Thursday, April 07, 2022

Pray for me, Argentina

We prize seniority in my profession but I think that things have changed so much that seniority is almost meaningless. One of my seniors - he was called to the Bar more than a decade before I was - loves his senior status so much that he thinks that it confers on him great technical skill. If it were skills as a litigator, I would concede without a fuss that he stands heads and shoulders above many seasoned practitioners of those dark arts. If it were skills as an arranger of complex mergers or acquisitions, there are few who can hold a candle to him. However, when it comes to the drudgery of legislative drafting - the ouija-board-reading of legislative intent and the parsing of constitutional and legal language - the poor man is a minnow in a pool of piranha.

I mention all this to show the pernicious impact that seniority-above-all-else has on effective work. Many "seniors" are blinded to the malodorousness of their decision-making; the infallibility they believe seniority has conferred on them leads them to make professional and personal choices that often prove calamitous.

At work, I have been grappling with this dilemma. I am presented, more frequently these days, with legislative drafting work of such mind-numbing, cretinous dullardness that I must believe that I am being punk'd. There is no way senior members of the Bar would append their names to what appears to be the product of a political backwater like the dark smoke-filled backrooms of Kenya's political parties. The kind of schlock that is presented for "perusal, concurrence and approval" presents such grave risks to the Republic that I fear I may say something so impertinent and presumptuous I may yet destroy the government of the day.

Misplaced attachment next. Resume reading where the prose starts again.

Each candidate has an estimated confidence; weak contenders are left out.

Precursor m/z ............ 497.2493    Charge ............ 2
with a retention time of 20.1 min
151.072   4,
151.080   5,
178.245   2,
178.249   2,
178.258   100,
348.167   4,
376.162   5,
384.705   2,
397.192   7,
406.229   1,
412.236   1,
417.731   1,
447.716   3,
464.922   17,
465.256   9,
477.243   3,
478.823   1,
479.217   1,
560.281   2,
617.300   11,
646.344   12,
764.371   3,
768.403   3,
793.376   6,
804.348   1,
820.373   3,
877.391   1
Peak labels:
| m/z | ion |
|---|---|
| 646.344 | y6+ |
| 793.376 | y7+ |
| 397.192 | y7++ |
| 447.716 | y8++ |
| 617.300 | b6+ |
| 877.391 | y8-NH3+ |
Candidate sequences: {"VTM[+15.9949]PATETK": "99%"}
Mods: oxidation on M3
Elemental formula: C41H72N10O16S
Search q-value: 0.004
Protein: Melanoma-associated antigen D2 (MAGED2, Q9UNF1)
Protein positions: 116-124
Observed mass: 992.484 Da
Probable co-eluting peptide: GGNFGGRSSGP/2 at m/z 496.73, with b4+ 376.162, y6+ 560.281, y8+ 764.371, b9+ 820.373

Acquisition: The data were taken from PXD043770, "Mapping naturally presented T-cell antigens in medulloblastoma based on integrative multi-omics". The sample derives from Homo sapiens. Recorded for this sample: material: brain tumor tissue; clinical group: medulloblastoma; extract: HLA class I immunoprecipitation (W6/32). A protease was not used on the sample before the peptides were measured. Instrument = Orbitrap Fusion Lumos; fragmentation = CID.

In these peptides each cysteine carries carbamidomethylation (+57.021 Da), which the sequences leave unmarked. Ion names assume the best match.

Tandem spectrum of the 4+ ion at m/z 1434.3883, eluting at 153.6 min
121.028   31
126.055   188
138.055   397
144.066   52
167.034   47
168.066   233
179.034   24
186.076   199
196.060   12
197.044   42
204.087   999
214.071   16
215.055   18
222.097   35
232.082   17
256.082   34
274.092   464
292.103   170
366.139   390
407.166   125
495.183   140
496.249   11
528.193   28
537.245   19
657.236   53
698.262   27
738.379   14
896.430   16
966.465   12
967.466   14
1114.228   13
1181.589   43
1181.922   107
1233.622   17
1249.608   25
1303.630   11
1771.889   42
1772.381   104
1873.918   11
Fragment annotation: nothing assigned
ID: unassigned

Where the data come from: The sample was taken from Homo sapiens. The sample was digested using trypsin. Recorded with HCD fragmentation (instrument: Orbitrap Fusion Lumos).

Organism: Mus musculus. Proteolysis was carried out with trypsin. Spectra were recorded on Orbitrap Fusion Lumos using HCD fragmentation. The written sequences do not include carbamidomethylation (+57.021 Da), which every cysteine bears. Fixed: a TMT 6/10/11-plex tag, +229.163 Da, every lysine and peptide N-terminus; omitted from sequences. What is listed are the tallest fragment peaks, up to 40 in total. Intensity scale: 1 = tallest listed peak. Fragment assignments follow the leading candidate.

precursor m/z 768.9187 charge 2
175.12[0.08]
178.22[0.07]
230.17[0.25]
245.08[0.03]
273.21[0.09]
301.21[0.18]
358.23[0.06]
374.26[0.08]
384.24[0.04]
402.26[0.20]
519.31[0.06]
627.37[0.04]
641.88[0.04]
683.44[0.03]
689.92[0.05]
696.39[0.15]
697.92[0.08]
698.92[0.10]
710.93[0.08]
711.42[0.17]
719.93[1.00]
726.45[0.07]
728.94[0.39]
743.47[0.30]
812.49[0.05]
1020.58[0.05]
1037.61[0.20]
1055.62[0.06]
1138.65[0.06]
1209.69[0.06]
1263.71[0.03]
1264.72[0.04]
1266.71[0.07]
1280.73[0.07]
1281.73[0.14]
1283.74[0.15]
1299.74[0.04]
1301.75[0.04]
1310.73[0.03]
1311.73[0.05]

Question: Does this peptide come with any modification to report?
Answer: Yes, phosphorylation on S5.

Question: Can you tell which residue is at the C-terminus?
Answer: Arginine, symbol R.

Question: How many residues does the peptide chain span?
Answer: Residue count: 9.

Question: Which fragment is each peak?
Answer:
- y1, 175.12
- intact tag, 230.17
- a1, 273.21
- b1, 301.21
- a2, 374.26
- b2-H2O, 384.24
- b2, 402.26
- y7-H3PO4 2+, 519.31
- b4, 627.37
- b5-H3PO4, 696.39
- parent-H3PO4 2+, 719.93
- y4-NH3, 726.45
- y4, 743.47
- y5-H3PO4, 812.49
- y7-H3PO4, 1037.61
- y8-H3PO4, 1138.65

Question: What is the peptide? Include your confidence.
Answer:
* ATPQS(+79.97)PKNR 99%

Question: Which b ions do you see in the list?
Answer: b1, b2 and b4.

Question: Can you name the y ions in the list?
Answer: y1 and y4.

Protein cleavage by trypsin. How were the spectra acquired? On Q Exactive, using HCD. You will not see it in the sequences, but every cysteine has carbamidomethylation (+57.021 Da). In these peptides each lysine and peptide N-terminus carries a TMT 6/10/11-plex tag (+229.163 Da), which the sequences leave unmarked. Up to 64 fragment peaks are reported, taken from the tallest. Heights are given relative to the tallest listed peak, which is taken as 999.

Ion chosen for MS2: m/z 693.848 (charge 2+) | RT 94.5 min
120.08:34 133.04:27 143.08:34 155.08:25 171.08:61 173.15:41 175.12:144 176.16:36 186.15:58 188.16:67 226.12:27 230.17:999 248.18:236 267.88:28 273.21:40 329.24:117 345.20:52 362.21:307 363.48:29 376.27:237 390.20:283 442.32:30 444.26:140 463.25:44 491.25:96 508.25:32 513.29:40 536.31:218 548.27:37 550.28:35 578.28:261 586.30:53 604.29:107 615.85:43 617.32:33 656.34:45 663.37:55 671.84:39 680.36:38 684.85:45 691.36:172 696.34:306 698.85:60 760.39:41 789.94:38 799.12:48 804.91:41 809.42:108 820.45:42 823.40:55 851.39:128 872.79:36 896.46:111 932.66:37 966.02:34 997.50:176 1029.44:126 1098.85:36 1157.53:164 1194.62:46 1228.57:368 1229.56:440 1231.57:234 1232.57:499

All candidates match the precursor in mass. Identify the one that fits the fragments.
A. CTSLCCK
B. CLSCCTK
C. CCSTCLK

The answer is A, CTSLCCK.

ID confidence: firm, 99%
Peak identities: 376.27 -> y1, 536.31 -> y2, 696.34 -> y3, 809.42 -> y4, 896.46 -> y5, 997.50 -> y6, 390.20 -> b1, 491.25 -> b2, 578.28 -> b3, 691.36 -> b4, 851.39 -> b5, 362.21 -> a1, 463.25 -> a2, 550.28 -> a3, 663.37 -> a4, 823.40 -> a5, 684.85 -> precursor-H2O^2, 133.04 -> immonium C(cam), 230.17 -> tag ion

It all boils down to the Seniority Syndrome and the fear of underlings to point out, quite rightly in my view, the utter nakedness of our seniors. What the seniors can't or don't care to see is how time-consuming it is to wind back their outrageous legislative suggestions and the rancour it engenders between teams - TEAMS! - of opposing underlings. Quite frankly, it is mentally draining and psychologically damaging for the less sanguine among us.

I had naively believed that the "retirement" of the more publicly reckless members of my poisonous profession would have calmed the waters. I was so very wrong. They left behind minor turd mountains in their wake that are now being trudged through the corridors of the State looking for professionals' desks to despoil. It is an election years and every bad legislative idea is being revived in the hopes that the distracted members of the National Assembly and Senate won't notice. Civil society has been so undermined by the refusal by its Robert Mugabes to retire that it is doubtful that there's a modern-day Mwalimu Mati to poke giant holes in those terrible, horrible, no good, very bad ideas.

So I sit and stare at these pages, praying for the ground to open up and swallow the authors of my distress, but realising, with despair, that those whom the Gods wish to punish, they first introduce to members of the Senior Council Bar. This is my personal hell. Pray for me, Argentina.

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